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Fees for several EMS services increased

By Kevin Liles

It'll now cost more for services provided by Clayton County firefighters and other emergency personnel.

Four charges ranging from $50 to $350 have been added for services once provided free like extricating someone trapped in a vehicle or preparing them to be airlifted to a hospital.

In addition, the cost for five other services have been hiked, some as much as 100 percent.

The Clayton County Board of Commissioners adopted new fees for services such as preparation for a life flight, delivery of oxygen and advanced life support transportation.

"We were doing a lot of transporting for free, at the cost of the taxpayers," said Crandle Bray, chairman of Clayton County commission. "We are just trying to balance it out."

"It's been 10 years since the last increase," said Alex Cohilas, Clayton County fire chief. "Under the old structure, there was no way to get reimbursed for some work."

Cohilas said changes in Medicaid and Medicare now allow the county to collect for some services, like treating and releasing a patient on the scene.

"We couldn't collect on that before," he said.

Clayton County did an "exhaustive study" of other counties in metro Atlanta, Cohilas said, and brought their figures in line with those.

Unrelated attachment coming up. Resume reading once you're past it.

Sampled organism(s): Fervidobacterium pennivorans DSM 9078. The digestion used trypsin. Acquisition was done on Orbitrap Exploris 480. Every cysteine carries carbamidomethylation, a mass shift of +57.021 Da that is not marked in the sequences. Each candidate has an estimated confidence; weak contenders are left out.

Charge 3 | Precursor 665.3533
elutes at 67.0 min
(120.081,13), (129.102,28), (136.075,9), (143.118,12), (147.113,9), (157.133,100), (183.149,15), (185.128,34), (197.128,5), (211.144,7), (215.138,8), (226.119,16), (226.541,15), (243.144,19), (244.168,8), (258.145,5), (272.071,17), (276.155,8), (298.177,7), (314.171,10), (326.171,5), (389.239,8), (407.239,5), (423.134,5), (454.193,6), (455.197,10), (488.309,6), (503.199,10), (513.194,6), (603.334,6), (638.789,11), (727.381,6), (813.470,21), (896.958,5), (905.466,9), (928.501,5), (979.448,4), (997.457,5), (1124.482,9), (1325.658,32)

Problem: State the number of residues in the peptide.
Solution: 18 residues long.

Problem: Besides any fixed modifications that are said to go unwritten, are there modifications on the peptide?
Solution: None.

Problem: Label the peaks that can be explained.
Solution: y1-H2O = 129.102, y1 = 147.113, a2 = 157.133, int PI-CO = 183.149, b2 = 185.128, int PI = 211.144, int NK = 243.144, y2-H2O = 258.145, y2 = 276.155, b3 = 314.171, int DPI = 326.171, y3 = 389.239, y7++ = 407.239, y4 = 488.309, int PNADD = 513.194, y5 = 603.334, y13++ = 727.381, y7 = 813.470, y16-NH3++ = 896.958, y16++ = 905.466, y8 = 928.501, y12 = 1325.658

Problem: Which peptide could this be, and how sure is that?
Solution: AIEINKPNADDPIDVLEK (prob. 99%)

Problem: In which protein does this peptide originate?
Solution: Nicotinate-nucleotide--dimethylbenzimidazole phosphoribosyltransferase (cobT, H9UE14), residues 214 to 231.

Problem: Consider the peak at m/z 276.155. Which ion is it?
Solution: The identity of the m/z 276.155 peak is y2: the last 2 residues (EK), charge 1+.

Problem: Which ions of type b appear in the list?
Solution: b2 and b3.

Keith Starr, deputy chief of fire and emergency services for Henry County, said he has been trying to get prices raised for several years.

"We're in the process of doing that now," he said.

Starr said they charge $300 for basic and advanced life support transportation, which is what Clayton County charged before the changes.

Cohilas said the changes are necessary because the county has been losing money on many calls emergency workers respond to.

In some cases, he said, people will refuse treatment after emergency workers respond to a 911 call.

"Our standard response is a medical unit, an engine company and an extrication company," he said. "So you've got at least eight or nine people going out on all these calls."

His department is constantly buying backboards n wooden boards that injured people are carried on. When people are left at the hospital on the boards, other ambulance companies will pick them up, he said.

The changes are worth it, considering what goes into emergency response, Cohilas said.

"Clayton County has one of the finest EMS services in the state," he said. "We have the most advanced training, the latest equipment and cutting edge pharmaceuticals. And it costs a lot of money to train these professionals."